But there are also Faeries who live and work well alongside humans. The Kobold, star of the Grimms tale "The Shoemaker and the Elves," is seen in that tale to be very helpful to the titular shoemaker. In Germany women would often do spells to invite Kobolds into their house to help with chores. The creatures would take the form of children of nine or ten years old, and were hard workers who never ate and were always merry. And in Norway, people wait on long winter nights for the Julipukka, an enchanted goat, to slide down their chimney and leave gifts of food and useful objects.
The Irish welcome the Faeries, but are ever mindful to stay on their good side. For this reason their names for the Fae are The Good People or The Kindly Ones. Every old Irish grandma leaves a plate of milk or a bit of whiskey out on the back porch for the Fae, and will drop a bit of silver in the old well from time to time. This keeps the Faeries from doing harm, and encourages them to help with chores like churning butter.
4. Some people go to great lengths to ensure that their homes and gardens are welcoming to faeries. Are gardens the only places to connect with faeries?
In my book I mention several spells to bring Faeries into your home or yard. I've seen evidence of Faeries in forest trees, especially hollow ones (I once saw a gnarled Faerie in such a tree), and it's common to find one living in your home, especially if you live in a very old house. I'd also suggest old wells, stone tunnels, foot bridges and caves, all excellent places to look for a Faerie presence.
Just remember some are a blessing, and others not so much. When a Faerie lives in your home, you might find shiny things disappearing with some regularity. Coins, keys, and marbles are the biggest bait. There are spells in Through the Faerie Glass to persuade the Fae to return useful items like your keys. Just remember that when a Faerie lives in your house, the Faerie probably thinks you live in its house. It's very likely he or she lived there first, and for a very long time before you moved in!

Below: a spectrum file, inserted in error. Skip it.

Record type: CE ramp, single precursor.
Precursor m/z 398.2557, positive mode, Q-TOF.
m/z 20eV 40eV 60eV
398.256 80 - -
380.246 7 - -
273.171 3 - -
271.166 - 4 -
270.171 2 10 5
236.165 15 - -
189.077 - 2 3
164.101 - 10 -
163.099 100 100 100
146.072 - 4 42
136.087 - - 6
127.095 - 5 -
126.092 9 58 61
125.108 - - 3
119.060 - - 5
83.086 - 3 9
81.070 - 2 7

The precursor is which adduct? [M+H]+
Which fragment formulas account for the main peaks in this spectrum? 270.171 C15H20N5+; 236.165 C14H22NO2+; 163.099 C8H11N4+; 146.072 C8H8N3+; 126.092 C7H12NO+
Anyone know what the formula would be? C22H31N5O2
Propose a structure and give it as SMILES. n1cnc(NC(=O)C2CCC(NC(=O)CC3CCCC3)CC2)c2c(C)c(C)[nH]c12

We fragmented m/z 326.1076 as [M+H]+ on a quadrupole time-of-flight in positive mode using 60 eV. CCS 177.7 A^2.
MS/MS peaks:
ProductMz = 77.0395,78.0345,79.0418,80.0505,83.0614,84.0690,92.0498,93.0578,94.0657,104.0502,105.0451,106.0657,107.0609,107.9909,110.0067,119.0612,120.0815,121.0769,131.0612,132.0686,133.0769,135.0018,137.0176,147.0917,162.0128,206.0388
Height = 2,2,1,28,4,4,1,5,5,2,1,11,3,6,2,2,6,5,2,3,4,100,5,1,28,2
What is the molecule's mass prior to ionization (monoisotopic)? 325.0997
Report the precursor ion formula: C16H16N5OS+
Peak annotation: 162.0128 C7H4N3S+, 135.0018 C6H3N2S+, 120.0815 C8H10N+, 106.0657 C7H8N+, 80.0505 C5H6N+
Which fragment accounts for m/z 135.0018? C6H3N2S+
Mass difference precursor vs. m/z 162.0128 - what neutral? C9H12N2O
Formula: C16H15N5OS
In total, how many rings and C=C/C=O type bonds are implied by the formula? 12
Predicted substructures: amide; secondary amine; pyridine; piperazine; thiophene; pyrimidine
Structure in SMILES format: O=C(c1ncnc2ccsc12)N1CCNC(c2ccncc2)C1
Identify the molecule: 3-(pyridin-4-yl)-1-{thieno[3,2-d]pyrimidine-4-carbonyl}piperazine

5. What do you feel is the best way to connect with faeries?
There are many ways, some safer than others. Placing yourself in a ring of toadstools or picking a rose in an enchanted place are both surefire ways to be noticed by Faeries, but if we trust all the folklore, it's pretty certain you won't be too happy with the attention you're getting!
Better ways are to leave milk, whiskey, or chocolate in a special spot in your house or yard, and call out to the Faeries “Kindly Ones, this is for you” when you place it down. You might also play on an instrument or a recording tunes like O'Carolan's "The Fairy Queen," or "Shee Beg Shee More." O'Carolan was an Eighteenth century Irish harper that knew the Faeries well, and the Good People respond to his music. Sheet music and recordings by popular Irish bands are readily available.
6. What magic can faeries bring us?
Faeries are extremely magical beings, and may use magic to bring good or harm. There are many songs about humans who enter the Faerie world, eat the food there, and are trapped there for centuries. When they return home, they cannot say what they've seen there, and they pine away their remaining years wishing for the magic of Faerie one last time.
But Faeries can do excellent magical things for us. The Irish bards, who were extensively trained musicians, would sleep beside a brook or stream; they believed Faeries in the waters would teach them a new song, and often when they awoke they would write some amazing tune. Dryads, tree Faeries, can grant wishes if you know how to ask. And the Faerie that lives in mistletoe can bring love, passion and fertility, which is where we get the custom of kissing under that plant.
Through The Faerie Glass has many ways to contact the Faeries and ask them for favors, as well as ways to protect yourself from some of the nastier ones. Also, keeping your eyes and ears open and leaving shiny coins lying around is a good start to finding a Faerie presence where you may not expect it!